Intel Claims Breakthrough With 40Gbps Optical Chips

Intel Corp. researchers are a step closer to creating chips that transmit data at high speeds using light instead of electrons, but products based on the technology appear to remain over the horizon. On Wednesday, a team of Intel researchers unveiled a laser modulator made of silicon that is capable of encoding data at speeds up to 40G bits per second (bps), a significant increase in speed for the company.

The new modulator, which converts electrical data into light, opens the door to high-speed optical interconnects for computers and, when combined with 25 hybrid silicon lasers on a single chip, could be capable of transmitting terabits of data per second, wrote Ansheng Liu, principal engineer at Intel's Corporate Technology Group, in a blog post. Optical interconnects are desirable because fiber optics offer more bandwidth and carry data farther than copper, which is currently used to connect chips and move data inside a computer. Because they use laser light to transmit data, optical interconnects also eliminate the heat created by resistance as electrons pass through a copper trace.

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News source: PCWorld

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Hmm.. its so hard with technology now-a-days to keep up. I think I'll just upgrade every 2-4 years, meaning only 2-3 more upgrades until I have myself a laser cpu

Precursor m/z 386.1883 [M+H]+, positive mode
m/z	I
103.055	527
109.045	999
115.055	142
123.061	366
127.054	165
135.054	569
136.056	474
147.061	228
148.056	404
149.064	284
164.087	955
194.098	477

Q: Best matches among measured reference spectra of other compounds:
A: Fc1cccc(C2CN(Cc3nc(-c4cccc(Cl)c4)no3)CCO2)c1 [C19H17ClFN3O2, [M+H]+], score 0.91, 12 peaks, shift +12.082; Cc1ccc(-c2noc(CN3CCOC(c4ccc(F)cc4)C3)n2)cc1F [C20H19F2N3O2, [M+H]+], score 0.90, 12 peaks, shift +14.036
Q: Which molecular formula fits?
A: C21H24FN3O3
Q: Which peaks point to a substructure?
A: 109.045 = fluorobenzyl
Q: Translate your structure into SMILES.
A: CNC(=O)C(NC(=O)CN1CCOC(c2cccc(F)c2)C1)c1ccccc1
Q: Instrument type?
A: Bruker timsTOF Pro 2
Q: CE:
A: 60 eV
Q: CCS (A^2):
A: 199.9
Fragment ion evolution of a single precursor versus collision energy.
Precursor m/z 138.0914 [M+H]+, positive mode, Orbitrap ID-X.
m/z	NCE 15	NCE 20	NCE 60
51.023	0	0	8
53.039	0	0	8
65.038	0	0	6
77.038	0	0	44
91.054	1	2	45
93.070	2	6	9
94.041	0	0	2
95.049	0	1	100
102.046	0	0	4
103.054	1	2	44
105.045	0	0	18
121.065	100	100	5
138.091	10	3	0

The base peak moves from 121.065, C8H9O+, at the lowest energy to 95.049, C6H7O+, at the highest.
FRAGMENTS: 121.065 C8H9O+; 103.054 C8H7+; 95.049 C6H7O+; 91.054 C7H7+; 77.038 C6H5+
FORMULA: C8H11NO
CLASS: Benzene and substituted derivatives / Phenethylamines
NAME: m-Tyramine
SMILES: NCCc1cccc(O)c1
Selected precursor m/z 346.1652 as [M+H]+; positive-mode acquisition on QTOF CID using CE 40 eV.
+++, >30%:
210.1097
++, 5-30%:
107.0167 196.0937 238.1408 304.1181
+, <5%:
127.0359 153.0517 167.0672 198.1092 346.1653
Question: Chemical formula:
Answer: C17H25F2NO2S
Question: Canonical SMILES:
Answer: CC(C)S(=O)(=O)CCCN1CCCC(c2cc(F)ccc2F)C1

It looks like, but this CPU will be realy for mainstream only in 2010-2015. And it should be after Intel releases it's 2^5 cores CPU as I remember.

All of a sudden my 2.56Ghz P4 becomes worthless x)

Intel seem to be far ahead in discovering new technologies, although AMD tend to make better use of existing technology.

BTW, presumably this will mean lower power consumption too won't it?

The idea of using Light instead of Electrons has been around for quite some time. I believe the first attempt/initial research was done at MIT, so Intel should not be credited with the discovery. However, it does look like Intel is ahead of the pack with leading to this next evolutionary transition.

Energy is still energy, no matter how you slice it. I'd be willing to bet that an Optical CPU would still generate enough heat to require some sort of cooling solution. All depends on how it's engineered.